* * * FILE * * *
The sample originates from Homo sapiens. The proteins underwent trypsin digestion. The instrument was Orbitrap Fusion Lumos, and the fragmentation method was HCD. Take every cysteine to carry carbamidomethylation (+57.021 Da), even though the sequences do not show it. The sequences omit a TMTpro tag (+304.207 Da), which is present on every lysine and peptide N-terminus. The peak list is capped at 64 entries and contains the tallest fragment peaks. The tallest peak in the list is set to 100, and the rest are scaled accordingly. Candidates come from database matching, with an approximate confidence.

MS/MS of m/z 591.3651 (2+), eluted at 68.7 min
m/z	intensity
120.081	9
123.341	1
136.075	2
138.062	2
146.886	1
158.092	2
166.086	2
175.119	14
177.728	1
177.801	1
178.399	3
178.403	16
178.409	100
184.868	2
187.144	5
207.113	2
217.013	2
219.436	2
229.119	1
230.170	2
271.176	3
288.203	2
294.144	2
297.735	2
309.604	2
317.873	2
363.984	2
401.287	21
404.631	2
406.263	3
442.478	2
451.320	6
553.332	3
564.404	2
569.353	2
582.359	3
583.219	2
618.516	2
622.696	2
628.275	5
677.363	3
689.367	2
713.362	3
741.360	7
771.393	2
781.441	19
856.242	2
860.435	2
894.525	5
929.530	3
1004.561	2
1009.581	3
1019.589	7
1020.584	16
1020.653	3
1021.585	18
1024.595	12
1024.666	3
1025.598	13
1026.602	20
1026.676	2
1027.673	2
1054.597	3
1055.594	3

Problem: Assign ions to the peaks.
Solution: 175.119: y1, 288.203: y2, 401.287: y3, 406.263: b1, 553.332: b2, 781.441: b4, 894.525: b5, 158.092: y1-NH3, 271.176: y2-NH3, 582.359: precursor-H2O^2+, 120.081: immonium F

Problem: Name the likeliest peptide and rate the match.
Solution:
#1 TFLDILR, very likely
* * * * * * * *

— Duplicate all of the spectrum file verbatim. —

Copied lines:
The sample originates from Homo sapiens. The proteins underwent trypsin digestion. The instrument was Orbitrap Fusion Lumos, and the fragmentation method was HCD. Take every cysteine to carry carbamidomethylation (+57.021 Da), even though the sequences do not show it. The sequences omit a TMTpro tag (+304.207 Da), which is present on every lysine and peptide N-terminus. The peak list is capped at 64 entries and contains the tallest fragment peaks. The tallest peak in the list is set to 100, and the rest are scaled accordingly. Candidates come from database matching, with an approximate confidence.

MS/MS of m/z 591.3651 (2+), eluted at 68.7 min
m/z	intensity
120.081	9
123.341	1
136.075	2
138.062	2
146.886	1
158.092	2
166.086	2
175.119	14
177.728	1
177.801	1
178.399	3
178.403	16
178.409	100
184.868	2
187.144	5
207.113	2
217.013	2
219.436	2
229.119	1
230.170	2
271.176	3
288.203	2
294.144	2
297.735	2
309.604	2
317.873	2
363.984	2
401.287	21
404.631	2
406.263	3
442.478	2
451.320	6
553.332	3
564.404	2
569.353	2
582.359	3
583.219	2
618.516	2
622.696	2
628.275	5
677.363	3
689.367	2
713.362	3
741.360	7
771.393	2
781.441	19
856.242	2
860.435	2
894.525	5
929.530	3
1004.561	2
1009.581	3
1019.589	7
1020.584	16
1020.653	3
1021.585	18
1024.595	12
1024.666	3
1025.598	13
1026.602	20
1026.676	2
1027.673	2
1054.597	3
1055.594	3

Problem: Assign ions to the peaks.
Solution: 175.119: y1, 288.203: y2, 401.287: y3, 406.263: b1, 553.332: b2, 781.441: b4, 894.525: b5, 158.092: y1-NH3, 271.176: y2-NH3, 582.359: precursor-H2O^2+, 120.081: immonium F

Problem: Name the likeliest peptide and rate the match.
Solution:
#1 TFLDILR, very likely